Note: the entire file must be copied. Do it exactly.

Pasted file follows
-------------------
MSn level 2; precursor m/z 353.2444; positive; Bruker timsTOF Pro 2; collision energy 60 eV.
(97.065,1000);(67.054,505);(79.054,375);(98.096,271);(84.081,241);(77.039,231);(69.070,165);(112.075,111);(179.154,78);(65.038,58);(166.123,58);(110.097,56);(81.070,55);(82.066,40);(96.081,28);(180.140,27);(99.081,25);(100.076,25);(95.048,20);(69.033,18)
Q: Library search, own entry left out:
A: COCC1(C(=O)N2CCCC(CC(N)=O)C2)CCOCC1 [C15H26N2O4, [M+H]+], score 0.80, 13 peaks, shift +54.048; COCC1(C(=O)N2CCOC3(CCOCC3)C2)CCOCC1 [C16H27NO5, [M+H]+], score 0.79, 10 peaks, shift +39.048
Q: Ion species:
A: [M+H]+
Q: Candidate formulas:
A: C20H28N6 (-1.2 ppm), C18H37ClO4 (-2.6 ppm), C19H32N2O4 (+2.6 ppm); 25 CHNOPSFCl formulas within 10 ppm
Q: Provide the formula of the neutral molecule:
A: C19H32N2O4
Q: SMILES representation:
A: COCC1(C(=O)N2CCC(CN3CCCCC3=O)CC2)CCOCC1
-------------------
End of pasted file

MSn level 2; precursor m/z 353.2444; positive; Bruker timsTOF Pro 2; collision energy 60 eV.
(97.065,1000);(67.054,505);(79.054,375);(98.096,271);(84.081,241);(77.039,231);(69.070,165);(112.075,111);(179.154,78);(65.038,58);(166.123,58);(110.097,56);(81.070,55);(82.066,40);(96.081,28);(180.140,27);(99.081,25);(100.076,25);(95.048,20);(69.033,18)
Q: Library search, own entry left out:
A: COCC1(C(=O)N2CCCC(CC(N)=O)C2)CCOCC1 [C15H26N2O4, [M+H]+], score 0.80, 13 peaks, shift +54.048; COCC1(C(=O)N2CCOC3(CCOCC3)C2)CCOCC1 [C16H27NO5, [M+H]+], score 0.79, 10 peaks, shift +39.048
Q: Ion species:
A: [M+H]+
Q: Candidate formulas:
A: C20H28N6 (-1.2 ppm), C18H37ClO4 (-2.6 ppm), C19H32N2O4 (+2.6 ppm); 25 CHNOPSFCl formulas within 10 ppm
Q: Provide the formula of the neutral molecule:
A: C19H32N2O4
Q: SMILES representation:
A: COCC1(C(=O)N2CCC(CN3CCCCC3=O)CC2)CCOCC1